ERS has been an early mover in using ETFs as an alternative to Wall Street. Fixed-income director Shantz says that in 2013 the Austin-based pension plan was moving out of investment-grade corporate bonds because their potential returns were too low for the risks, and there wasn’t enough yield to offset the increased liquidity risk that they posed to the portfolio. The plan wanted to buy Treasuries as a liquidity anchor and high-yield bonds for the return-seeking part of its portfolio. The ETF transaction allowed the Texas system to sell quickly without moving the market.
Shantz, who has since done other such deals, adds that he’s surprised there aren’t more managers taking advantage of the capabilities. “When you look at the balance sheets of the Street post–Dodd-Frank, you sit there and say, ‘It will be 2008 all over again if investors flee credit,’” he says.
Seeing the opportunity, fund companies and others are implementing technology and various services to make unzipping easier and more straightforward. For one, institutional investors need to be able to describe fixed-income ETFs using the same terms they use for individual bonds, such as yield and spread. Bloomberg recently updated its YAS tool, which provides yield and spread analysis of bonds, to include ETFs when fund sponsors provide nightly underlying information about portfolio holdings.
The upgrade grew out of an effort initiated by Bloomberg, BlackRock, SSgA and Tradeweb Markets to standardize the methodology for calculating metrics on ETFs such as yield, spread and duration. With that knowledge, which became available for 200 ETFs in October, investors can get a more up-to-the-minute picture of a fund’s potential return and make more informed decisions about whether to buy or sell or if they want access to its underlying bond holdings.
So far, in addition to offerings from BlackRock and SSgA, ETFs from Charles Schwab & Co., Guggenheim Investments, Invesco and Pacific Investment Management Co. can be analyzed on YAS. The group plans to begin addressing standards for other fixed-income ETFs, such as inflation-linked and mortgage-backed securities, in the coming weeks.
“Now investors can look at ETFs as if they were one big bond,” Bloomberg’s Mullen says. “They can compare ETFs with other fixed-income products, like cash bonds, CDX indexes and total return swaps to see which will fit into their portfolio and which will provide them with more liquidity.” Like institutions, traders also wanted to be able to talk about ETFs in traditional fixed-income language.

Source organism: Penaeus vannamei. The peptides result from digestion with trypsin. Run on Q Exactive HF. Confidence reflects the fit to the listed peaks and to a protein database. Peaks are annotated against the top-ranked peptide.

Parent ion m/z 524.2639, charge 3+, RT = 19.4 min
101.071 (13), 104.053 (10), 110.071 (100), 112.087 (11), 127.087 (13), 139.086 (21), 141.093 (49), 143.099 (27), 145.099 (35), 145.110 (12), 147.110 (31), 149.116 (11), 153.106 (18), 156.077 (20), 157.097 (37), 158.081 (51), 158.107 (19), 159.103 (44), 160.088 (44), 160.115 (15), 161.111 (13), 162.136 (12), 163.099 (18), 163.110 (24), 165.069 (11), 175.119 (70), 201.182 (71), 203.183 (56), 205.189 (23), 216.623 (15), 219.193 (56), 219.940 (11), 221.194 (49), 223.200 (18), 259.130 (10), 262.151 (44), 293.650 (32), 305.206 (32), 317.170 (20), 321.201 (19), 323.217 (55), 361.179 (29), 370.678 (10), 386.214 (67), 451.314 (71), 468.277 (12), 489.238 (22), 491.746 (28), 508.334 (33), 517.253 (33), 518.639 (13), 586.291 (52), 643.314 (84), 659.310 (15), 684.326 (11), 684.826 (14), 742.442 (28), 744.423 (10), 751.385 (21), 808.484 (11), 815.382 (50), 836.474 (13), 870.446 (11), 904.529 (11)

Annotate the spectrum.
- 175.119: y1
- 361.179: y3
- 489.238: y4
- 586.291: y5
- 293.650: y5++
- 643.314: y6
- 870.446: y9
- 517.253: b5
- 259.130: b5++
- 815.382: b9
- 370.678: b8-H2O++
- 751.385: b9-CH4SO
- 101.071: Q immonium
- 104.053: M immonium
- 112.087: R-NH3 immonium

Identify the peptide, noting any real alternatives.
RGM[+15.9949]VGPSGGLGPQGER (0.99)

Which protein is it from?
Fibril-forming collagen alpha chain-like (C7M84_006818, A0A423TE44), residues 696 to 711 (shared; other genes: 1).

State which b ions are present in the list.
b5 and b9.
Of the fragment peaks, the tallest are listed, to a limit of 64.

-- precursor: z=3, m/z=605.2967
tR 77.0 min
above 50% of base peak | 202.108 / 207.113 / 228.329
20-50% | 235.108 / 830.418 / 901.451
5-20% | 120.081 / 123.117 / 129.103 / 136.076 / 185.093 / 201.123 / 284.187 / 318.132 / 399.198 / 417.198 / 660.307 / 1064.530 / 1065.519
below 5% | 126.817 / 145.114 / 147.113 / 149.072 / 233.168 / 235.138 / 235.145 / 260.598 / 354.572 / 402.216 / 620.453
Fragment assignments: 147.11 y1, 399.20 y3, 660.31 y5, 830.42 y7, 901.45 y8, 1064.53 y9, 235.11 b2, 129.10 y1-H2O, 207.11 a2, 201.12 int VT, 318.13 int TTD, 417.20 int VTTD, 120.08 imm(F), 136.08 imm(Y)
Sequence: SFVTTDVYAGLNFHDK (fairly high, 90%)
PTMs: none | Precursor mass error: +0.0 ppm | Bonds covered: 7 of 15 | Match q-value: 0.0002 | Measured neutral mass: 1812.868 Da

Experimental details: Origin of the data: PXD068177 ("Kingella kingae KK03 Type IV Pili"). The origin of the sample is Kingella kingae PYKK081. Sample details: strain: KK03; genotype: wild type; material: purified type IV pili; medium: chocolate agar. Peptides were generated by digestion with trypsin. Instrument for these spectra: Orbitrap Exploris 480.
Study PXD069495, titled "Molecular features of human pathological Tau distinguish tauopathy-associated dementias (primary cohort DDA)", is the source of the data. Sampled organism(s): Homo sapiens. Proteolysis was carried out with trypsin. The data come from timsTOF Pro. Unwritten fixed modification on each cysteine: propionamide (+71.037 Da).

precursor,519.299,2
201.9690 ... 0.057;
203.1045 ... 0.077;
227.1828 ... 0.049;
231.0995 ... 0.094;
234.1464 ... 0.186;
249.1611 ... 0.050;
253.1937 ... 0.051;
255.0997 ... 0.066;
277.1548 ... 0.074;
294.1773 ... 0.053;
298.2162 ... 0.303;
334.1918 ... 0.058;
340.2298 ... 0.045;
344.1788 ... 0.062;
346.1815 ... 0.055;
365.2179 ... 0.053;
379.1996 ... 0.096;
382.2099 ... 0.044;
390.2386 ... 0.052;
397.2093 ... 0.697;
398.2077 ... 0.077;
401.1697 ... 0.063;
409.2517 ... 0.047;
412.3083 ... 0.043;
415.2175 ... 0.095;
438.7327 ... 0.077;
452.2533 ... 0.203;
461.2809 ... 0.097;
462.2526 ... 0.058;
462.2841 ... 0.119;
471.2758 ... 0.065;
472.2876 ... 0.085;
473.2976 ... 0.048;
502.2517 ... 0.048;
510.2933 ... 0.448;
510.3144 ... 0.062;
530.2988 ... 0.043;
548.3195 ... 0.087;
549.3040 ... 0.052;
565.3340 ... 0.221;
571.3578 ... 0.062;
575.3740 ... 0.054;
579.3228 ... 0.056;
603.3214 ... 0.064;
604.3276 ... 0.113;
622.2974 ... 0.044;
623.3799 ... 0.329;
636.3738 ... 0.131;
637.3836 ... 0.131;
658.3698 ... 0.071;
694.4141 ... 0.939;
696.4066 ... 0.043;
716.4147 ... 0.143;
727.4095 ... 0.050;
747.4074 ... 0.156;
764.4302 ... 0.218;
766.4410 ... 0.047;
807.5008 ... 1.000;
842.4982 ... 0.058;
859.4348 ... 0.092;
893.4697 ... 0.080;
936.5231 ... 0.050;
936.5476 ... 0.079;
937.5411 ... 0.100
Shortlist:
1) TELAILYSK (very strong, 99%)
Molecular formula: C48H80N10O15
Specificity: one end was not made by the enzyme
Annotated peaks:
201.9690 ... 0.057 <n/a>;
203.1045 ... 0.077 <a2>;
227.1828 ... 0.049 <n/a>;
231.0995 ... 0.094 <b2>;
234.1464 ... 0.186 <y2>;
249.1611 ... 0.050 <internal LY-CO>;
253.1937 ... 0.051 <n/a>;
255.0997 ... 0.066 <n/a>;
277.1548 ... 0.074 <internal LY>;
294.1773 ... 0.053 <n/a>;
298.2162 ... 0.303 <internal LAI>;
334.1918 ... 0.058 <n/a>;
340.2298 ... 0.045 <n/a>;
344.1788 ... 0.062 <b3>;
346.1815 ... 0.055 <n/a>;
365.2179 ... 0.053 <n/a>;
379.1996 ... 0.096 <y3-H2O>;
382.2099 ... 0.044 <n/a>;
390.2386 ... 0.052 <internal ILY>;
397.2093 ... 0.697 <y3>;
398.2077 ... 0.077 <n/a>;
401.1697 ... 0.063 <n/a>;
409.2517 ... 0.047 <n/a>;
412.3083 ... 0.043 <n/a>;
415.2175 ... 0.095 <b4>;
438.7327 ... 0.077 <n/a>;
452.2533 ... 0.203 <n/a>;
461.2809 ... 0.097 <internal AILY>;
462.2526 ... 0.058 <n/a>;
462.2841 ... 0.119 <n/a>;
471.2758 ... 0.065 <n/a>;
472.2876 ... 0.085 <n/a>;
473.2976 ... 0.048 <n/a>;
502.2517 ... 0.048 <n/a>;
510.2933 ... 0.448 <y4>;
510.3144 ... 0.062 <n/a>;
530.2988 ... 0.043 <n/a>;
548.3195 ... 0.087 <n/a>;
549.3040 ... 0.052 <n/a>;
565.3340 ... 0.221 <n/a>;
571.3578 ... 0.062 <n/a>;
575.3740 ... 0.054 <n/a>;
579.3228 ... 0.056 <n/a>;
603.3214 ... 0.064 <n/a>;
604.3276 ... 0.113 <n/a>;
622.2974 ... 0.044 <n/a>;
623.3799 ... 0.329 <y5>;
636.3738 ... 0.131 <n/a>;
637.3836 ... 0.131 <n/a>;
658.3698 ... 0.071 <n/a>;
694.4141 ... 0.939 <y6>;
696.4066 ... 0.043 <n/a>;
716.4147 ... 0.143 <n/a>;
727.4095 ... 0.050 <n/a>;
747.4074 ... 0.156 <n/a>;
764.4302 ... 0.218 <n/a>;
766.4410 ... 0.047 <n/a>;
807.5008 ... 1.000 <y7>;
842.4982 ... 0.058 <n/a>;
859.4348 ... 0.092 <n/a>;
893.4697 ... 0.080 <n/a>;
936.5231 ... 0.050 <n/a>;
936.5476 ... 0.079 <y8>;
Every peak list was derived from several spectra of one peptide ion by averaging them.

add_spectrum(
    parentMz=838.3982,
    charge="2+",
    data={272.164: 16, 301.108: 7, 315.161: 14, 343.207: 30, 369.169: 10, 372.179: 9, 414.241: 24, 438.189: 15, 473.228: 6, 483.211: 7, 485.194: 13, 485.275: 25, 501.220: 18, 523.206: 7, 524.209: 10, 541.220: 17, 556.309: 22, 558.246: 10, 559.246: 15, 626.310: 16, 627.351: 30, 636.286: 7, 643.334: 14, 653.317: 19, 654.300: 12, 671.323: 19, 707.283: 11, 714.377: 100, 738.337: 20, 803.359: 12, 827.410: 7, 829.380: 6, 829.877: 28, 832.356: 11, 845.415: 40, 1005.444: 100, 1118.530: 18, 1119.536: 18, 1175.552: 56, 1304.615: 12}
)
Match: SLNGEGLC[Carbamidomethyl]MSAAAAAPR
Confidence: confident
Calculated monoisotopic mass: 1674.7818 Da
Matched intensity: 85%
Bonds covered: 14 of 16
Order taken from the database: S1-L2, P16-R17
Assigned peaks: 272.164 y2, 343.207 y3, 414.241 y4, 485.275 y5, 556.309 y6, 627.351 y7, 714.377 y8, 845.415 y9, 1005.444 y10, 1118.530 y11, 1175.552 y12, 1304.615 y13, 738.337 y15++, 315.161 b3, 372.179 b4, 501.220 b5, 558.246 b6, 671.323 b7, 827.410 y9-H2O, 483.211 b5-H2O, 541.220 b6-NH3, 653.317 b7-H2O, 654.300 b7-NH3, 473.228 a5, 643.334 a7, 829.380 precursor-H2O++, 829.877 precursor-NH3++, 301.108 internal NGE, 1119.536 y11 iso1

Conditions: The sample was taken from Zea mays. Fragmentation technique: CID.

A year ago, to streamline fixed-income ETFs’ creation and redemption, Bloomberg and SSgA joined forces to introduce a service called BSKT, for the fixed-income ETF primary market. BSKT helps ETF sponsors, authorized participants and market makers to assemble and negotiate baskets.
Still, the process isn’t as easy as calling a dealer and selling a $10 million block of bonds. Investors must evaluate the different bonds in their portfolios that need to be swapped in and out to achieve a certain result, and optimize that with the specific securities that fund sponsors need in their ETFs to best track their indexes.
If it’s a fit, the investor delivers the bonds to the authorized participant, receives the ETF back and sells it to complete the transaction. Alternatively, if investors are repositioning their bond portfolios and can’t find the securities through a dealer, they can look for them in an ETF and do things in reverse.
Mullen sees the creation and redemption mechanism, or zip and unzip, as a possible solution to the bond market liquidity problem and as an alternative to all-to-all trading platforms, which allow investors and other market participants to connect with one another and trade. Both options will require big shifts in how asset managers and dealers do business. There are barriers to more efficient zips, too: For example, authorized participants would still collect a fee for transactions, but they would lose the spread they now make when they buy underlying securities.
There’s no shortage of critics of bond ETFs, and problems this past summer pricing securities within equity ETFs will add controversy and uncertainty. These vehicles are bringing incremental liquidity and innovation to the bond markets, though. In 2013, for example, when the Fed signaled to the market for the first time since the financial crisis that it would be tapering its bond purchases, volatility soared as investors started redeeming their bond funds. But the secondary market in ETFs provided meaningful additional liquidity, so sellers of those bond baskets could find buyers on the equity exchanges without having to use the primary markets.
That meant buyers and sellers were meeting on the exchange, rather than knocking on the door of a heavily regulated bank to put up capital and make the trade. That’s a clear advantage over traditional mutual funds — still holders of the majority of securities like high-yield paper — which require portfolio managers to sell stocks and bonds to meet redemptions.
Mullen says critics aren’t differentiating between the largest and most liquid ETFs, for which there is about eight to ten times more volume trading on the exchange every day than trading through creations and redemptions, and smaller ETFs, which lack such strong interest from investors and could pose problems. “You can’t paint the entire industry with the same broad brush,” he contends.
He also points out that it won’t be a surprise to investors when rates go up and bond prices fall. “Investors might reposition their portfolios, but they’re unlikely to completely sell out of fixed income,” he says.
Says ERS’s Shantz: “I think ETFs have done a lot. They’ve absorbed a lot of the Street’s disappearing market-making capacity.”